ARCHAEOLOGY: While they may initially seem unrelated, my research interests are all focused on the interaction between people and their environments through the lens of food –related activities. My archaeological research focuses on the influence of environmental change in the expansion and contraction of prehispanic sites located beyond the northern limit of reliably arable land in the northernmost region of prehispanic Mesoamerica. Because food systems are a direct reflection of both availability and cultural choice, the analysis of food remains can provide important clues about interrelationship between prehispanic populations and their environments. Since 1990 I have been part of a team of archaeologists excavating at La Quemada in the Malpaso Valley of Zacatecas, Mexico. This is an interesting region to study food systems because the amount of rainfall is, at best, marginal for adequate agricultural production. So this region could provide a great case study in human responses to climate change from a long-term perspective.
DENDROCHRONOLOGY: Despite extensive archaeological research, our understanding is impeded by two things, precise measures of time to date cultural changes, and climate reconstructions at high enough resolution to assess the variability of climate over space and time. With the goal of addressing both these obstacles, my most recent research uses dendroarchaeology, a combination of tree-ring analysis and 14C-dating. Together with students from Ithaca College, and in collaboration with researchers from the Tree-Ring Laboratory at Cornell University , we are collecting and studying prehistoric and historic wooden beams from northern Mesoamerica with the goal of developing a chronological sequence that extends back from present to the 4th century A.D. Go to this LINK for an overview of our preliminary findings of Phase I of this project. By providing a deep time example of a society that may have been forced to adapt to unpredictable and fragile environmental conditions, this research has broad relevance to the rapid environmental changes we are struggling with today.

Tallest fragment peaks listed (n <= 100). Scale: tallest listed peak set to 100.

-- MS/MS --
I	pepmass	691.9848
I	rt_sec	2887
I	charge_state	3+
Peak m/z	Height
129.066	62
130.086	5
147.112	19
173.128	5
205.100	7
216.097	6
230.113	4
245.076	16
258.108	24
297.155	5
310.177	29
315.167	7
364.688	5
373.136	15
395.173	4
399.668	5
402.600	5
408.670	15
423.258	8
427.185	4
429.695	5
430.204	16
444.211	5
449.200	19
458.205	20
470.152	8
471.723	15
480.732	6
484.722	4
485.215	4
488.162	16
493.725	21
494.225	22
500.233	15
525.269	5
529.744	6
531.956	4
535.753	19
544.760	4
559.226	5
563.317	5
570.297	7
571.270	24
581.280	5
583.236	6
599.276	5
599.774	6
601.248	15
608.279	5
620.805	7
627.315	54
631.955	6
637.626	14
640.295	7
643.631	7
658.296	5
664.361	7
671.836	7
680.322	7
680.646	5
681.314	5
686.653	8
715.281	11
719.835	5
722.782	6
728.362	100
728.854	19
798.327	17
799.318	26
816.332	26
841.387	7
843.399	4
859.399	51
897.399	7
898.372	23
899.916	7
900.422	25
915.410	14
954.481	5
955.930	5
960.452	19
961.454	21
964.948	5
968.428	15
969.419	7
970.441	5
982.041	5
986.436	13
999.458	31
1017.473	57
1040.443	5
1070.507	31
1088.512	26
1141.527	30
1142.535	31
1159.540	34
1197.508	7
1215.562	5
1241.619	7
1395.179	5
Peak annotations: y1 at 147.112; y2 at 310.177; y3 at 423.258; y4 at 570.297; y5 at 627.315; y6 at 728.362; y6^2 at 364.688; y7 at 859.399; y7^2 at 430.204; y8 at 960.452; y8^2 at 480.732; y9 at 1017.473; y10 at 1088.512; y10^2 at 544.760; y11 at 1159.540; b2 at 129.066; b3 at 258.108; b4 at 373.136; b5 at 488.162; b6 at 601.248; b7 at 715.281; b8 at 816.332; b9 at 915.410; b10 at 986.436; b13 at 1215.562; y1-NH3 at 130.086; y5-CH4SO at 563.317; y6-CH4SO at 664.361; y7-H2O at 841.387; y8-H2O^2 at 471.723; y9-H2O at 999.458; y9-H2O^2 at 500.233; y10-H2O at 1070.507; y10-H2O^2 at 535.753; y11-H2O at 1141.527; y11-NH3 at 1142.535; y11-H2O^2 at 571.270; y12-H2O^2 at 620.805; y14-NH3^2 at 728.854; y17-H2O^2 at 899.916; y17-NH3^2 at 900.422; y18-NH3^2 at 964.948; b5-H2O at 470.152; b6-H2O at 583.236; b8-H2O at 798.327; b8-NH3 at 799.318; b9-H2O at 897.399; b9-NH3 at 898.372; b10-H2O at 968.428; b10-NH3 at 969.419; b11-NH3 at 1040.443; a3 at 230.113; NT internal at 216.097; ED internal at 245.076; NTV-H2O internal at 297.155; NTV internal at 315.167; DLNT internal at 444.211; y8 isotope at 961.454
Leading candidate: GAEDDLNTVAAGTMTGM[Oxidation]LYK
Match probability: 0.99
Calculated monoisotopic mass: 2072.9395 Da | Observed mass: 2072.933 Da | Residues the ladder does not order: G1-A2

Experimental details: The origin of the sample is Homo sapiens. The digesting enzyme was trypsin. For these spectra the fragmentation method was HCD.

AQUAPONICS: While conventional food production methods produce large amounts of food, they also produce agricultural waste, deplete the soils, add chemical runoff to natural water sources, and take up large expanses of land. In contrast, integrated agricultural systems, like aquaponics, are developed on the philosophy of mimicking nature's systems to create productive agriculture with minimum input and close to zero waste. Aquaponics uses fish waste, which is naturally convertible to a form of nitrogen, to nourish plants. Since the inception of the Ithaca College Aquaponics Research Project, more than 30 students have conducted research to evaluate the ability of aquaponics to efficiently produce healthy food in a commercially and environmentally sustainable setting and, as a bonus, has provided students and faculty with fresh herbs, fish (tilapia), and produce. Here is a link to the Ithaca College Project with details on some of the student projects.
What, you ask, does aquaponics have to do with Mesoamerican prehistory? Actually, aquaponics has it roots in a technology called chinampa agriculture, which was used in Mesoamerica as the source of much of the food consumed by the Aztecs. The nutrient dense organics deposited by fish and plant debris in the canals was used to fertilize the surrounding the raised fields. These fields were so productive that they could often harvest three crops on the same plot each year! The connection between these two technologies is an example of the topics we address in my class "Contemporary Applications of Ancient Agriculture".